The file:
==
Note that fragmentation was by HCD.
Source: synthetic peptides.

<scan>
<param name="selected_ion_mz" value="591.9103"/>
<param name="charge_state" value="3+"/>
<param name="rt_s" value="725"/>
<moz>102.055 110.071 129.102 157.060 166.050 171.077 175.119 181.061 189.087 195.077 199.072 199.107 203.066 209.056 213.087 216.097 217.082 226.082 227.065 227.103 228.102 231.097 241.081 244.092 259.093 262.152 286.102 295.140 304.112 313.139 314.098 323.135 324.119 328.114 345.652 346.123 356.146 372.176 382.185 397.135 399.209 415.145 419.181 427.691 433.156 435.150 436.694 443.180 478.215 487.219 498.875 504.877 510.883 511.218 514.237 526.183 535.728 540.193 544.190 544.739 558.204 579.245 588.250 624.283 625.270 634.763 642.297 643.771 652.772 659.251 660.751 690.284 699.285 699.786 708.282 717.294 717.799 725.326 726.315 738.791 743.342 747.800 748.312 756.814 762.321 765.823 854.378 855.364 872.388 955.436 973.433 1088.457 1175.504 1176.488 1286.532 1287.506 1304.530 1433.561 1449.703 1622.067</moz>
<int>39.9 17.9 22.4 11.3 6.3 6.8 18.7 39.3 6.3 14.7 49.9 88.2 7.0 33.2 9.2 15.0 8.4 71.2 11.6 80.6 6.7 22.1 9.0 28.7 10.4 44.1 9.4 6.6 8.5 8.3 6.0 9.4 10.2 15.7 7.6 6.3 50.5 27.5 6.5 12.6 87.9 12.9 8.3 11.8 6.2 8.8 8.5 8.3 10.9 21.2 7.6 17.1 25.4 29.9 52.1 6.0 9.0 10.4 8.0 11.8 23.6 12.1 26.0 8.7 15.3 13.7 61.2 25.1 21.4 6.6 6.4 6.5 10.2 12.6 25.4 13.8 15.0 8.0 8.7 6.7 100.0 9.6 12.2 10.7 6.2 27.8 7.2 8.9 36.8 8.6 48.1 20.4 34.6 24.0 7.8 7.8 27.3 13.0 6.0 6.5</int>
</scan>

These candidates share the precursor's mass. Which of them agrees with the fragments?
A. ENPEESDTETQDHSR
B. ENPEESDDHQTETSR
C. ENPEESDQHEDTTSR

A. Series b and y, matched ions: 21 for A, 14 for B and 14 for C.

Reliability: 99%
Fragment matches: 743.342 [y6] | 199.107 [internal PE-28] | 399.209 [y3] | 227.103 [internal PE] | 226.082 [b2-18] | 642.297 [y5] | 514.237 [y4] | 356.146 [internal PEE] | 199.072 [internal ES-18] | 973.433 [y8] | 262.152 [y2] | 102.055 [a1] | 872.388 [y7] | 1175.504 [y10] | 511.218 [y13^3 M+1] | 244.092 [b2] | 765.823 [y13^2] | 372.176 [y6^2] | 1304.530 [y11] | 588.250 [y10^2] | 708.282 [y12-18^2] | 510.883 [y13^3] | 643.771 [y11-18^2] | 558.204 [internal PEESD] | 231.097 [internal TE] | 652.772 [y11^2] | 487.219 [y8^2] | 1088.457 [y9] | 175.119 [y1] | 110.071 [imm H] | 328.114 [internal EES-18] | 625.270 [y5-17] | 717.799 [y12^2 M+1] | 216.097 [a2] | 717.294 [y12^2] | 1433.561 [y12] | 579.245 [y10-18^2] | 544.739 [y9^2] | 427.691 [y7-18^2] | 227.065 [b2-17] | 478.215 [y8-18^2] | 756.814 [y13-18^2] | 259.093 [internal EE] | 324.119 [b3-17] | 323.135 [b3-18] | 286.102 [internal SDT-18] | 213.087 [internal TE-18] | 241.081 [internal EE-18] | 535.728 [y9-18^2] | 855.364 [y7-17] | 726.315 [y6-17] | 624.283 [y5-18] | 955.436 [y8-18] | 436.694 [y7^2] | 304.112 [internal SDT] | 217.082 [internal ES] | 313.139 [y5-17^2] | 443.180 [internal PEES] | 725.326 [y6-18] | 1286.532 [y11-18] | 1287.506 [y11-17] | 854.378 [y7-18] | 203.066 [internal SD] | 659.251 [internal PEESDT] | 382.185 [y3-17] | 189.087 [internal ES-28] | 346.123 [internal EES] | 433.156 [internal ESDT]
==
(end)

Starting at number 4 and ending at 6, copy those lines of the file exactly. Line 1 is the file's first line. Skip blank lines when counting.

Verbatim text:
<param name="selected_ion_mz" value="591.9103"/>
<param name="charge_state" value="3+"/>
<param name="rt_s" value="725"/>